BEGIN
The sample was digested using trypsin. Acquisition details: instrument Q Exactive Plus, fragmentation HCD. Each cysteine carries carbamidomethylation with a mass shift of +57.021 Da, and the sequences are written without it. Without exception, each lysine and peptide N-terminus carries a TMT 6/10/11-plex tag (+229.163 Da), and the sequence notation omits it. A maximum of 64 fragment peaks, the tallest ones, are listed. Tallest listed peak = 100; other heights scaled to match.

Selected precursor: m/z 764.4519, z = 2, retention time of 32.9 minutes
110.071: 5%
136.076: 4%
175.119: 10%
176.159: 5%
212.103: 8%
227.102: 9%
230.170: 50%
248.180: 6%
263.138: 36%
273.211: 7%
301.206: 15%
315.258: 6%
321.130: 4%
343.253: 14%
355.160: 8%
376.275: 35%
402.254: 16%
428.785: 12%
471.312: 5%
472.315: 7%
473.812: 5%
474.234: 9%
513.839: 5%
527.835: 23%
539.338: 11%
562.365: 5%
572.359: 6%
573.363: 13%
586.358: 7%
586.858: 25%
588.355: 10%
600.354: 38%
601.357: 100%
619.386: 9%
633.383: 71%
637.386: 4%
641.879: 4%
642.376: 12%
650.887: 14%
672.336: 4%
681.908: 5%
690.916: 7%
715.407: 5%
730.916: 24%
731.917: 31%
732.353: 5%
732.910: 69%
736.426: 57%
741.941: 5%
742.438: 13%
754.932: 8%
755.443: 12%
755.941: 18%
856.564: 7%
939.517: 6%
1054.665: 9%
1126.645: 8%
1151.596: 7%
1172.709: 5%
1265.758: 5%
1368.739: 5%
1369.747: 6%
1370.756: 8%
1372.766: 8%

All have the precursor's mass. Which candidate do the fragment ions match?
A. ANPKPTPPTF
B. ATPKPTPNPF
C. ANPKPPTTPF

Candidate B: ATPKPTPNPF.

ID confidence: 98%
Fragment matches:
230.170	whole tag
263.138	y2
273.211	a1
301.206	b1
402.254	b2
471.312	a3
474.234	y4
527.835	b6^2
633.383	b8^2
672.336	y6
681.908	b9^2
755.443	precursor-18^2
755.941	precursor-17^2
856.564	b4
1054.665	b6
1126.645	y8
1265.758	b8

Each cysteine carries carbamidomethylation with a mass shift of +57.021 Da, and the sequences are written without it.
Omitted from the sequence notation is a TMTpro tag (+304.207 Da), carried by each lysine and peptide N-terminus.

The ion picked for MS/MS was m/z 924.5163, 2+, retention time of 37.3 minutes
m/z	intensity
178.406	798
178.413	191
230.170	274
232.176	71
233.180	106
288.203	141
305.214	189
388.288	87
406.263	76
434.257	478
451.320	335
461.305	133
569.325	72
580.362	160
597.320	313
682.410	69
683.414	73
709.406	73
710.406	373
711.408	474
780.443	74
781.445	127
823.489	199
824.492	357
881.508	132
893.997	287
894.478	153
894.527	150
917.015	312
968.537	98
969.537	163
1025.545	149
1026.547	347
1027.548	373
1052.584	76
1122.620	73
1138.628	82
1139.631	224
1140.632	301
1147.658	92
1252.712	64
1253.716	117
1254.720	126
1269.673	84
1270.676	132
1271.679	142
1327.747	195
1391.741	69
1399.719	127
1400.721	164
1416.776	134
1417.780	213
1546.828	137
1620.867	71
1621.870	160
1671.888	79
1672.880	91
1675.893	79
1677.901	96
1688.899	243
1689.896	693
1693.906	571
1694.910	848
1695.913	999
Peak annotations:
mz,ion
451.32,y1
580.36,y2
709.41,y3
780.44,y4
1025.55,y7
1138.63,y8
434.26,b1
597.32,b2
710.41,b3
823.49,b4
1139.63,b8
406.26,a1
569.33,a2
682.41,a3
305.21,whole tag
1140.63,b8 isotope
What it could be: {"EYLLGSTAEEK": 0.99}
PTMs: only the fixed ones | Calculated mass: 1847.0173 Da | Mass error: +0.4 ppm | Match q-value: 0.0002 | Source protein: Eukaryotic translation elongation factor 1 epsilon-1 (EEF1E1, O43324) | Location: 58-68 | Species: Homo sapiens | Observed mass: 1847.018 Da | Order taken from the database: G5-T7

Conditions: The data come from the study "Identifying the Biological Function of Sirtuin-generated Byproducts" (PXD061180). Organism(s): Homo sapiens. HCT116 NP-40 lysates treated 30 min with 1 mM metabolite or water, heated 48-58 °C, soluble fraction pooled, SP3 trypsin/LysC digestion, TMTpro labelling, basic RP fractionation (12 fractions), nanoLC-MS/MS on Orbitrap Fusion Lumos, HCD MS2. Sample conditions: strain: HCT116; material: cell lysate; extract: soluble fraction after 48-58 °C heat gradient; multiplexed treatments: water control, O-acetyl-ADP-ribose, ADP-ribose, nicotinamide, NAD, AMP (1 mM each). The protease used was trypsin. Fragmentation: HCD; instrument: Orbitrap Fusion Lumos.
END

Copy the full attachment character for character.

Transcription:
The sample was digested using trypsin. Acquisition details: instrument Q Exactive Plus, fragmentation HCD. Each cysteine carries carbamidomethylation with a mass shift of +57.021 Da, and the sequences are written without it. Without exception, each lysine and peptide N-terminus carries a TMT 6/10/11-plex tag (+229.163 Da), and the sequence notation omits it. A maximum of 64 fragment peaks, the tallest ones, are listed. Tallest listed peak = 100; other heights scaled to match.

Selected precursor: m/z 764.4519, z = 2, retention time of 32.9 minutes
110.071: 5%
136.076: 4%
175.119: 10%
176.159: 5%
212.103: 8%
227.102: 9%
230.170: 50%
248.180: 6%
263.138: 36%
273.211: 7%
301.206: 15%
315.258: 6%
321.130: 4%
343.253: 14%
355.160: 8%
376.275: 35%
402.254: 16%
428.785: 12%
471.312: 5%
472.315: 7%
473.812: 5%
474.234: 9%
513.839: 5%
527.835: 23%
539.338: 11%
562.365: 5%
572.359: 6%
573.363: 13%
586.358: 7%
586.858: 25%
588.355: 10%
600.354: 38%
601.357: 100%
619.386: 9%
633.383: 71%
637.386: 4%
641.879: 4%
642.376: 12%
650.887: 14%
672.336: 4%
681.908: 5%
690.916: 7%
715.407: 5%
730.916: 24%
731.917: 31%
732.353: 5%
732.910: 69%
736.426: 57%
741.941: 5%
742.438: 13%
754.932: 8%
755.443: 12%
755.941: 18%
856.564: 7%
939.517: 6%
1054.665: 9%
1126.645: 8%
1151.596: 7%
1172.709: 5%
1265.758: 5%
1368.739: 5%
1369.747: 6%
1370.756: 8%
1372.766: 8%

All have the precursor's mass. Which candidate do the fragment ions match?
A. ANPKPTPPTF
B. ATPKPTPNPF
C. ANPKPPTTPF

Candidate B: ATPKPTPNPF.

ID confidence: 98%
Fragment matches:
230.170	whole tag
263.138	y2
273.211	a1
301.206	b1
402.254	b2
471.312	a3
474.234	y4
527.835	b6^2
633.383	b8^2
672.336	y6
681.908	b9^2
755.443	precursor-18^2
755.941	precursor-17^2
856.564	b4
1054.665	b6
1126.645	y8
1265.758	b8

Each cysteine carries carbamidomethylation with a mass shift of +57.021 Da, and the sequences are written without it.
Omitted from the sequence notation is a TMTpro tag (+304.207 Da), carried by each lysine and peptide N-terminus.

The ion picked for MS/MS was m/z 924.5163, 2+, retention time of 37.3 minutes
m/z	intensity
178.406	798
178.413	191
230.170	274
232.176	71
233.180	106
288.203	141
305.214	189
388.288	87
406.263	76
434.257	478
451.320	335
461.305	133
569.325	72
580.362	160
597.320	313
682.410	69
683.414	73
709.406	73
710.406	373
711.408	474
780.443	74
781.445	127
823.489	199
824.492	357
881.508	132
893.997	287
894.478	153
894.527	150
917.015	312
968.537	98
969.537	163
1025.545	149
1026.547	347
1027.548	373
1052.584	76
1122.620	73
1138.628	82
1139.631	224
1140.632	301
1147.658	92
1252.712	64
1253.716	117
1254.720	126
1269.673	84
1270.676	132
1271.679	142
1327.747	195
1391.741	69
1399.719	127
1400.721	164
1416.776	134
1417.780	213
1546.828	137
1620.867	71
1621.870	160
1671.888	79
1672.880	91
1675.893	79
1677.901	96
1688.899	243
1689.896	693
1693.906	571
1694.910	848
1695.913	999
Peak annotations:
mz,ion
451.32,y1
580.36,y2
709.41,y3
780.44,y4
1025.55,y7
1138.63,y8
434.26,b1
597.32,b2
710.41,b3
823.49,b4
1139.63,b8
406.26,a1
569.33,a2
682.41,a3
305.21,whole tag
1140.63,b8 isotope
What it could be: {"EYLLGSTAEEK": 0.99}
PTMs: only the fixed ones | Calculated mass: 1847.0173 Da | Mass error: +0.4 ppm | Match q-value: 0.0002 | Source protein: Eukaryotic translation elongation factor 1 epsilon-1 (EEF1E1, O43324) | Location: 58-68 | Species: Homo sapiens | Observed mass: 1847.018 Da | Order taken from the database: G5-T7

Conditions: The data come from the study "Identifying the Biological Function of Sirtuin-generated Byproducts" (PXD061180). Organism(s): Homo sapiens. HCT116 NP-40 lysates treated 30 min with 1 mM metabolite or water, heated 48-58 °C, soluble fraction pooled, SP3 trypsin/LysC digestion, TMTpro labelling, basic RP fractionation (12 fractions), nanoLC-MS/MS on Orbitrap Fusion Lumos, HCD MS2. Sample conditions: strain: HCT116; material: cell lysate; extract: soluble fraction after 48-58 °C heat gradient; multiplexed treatments: water control, O-acetyl-ADP-ribose, ADP-ribose, nicotinamide, NAD, AMP (1 mM each). The protease used was trypsin. Fragmentation: HCD; instrument: Orbitrap Fusion Lumos.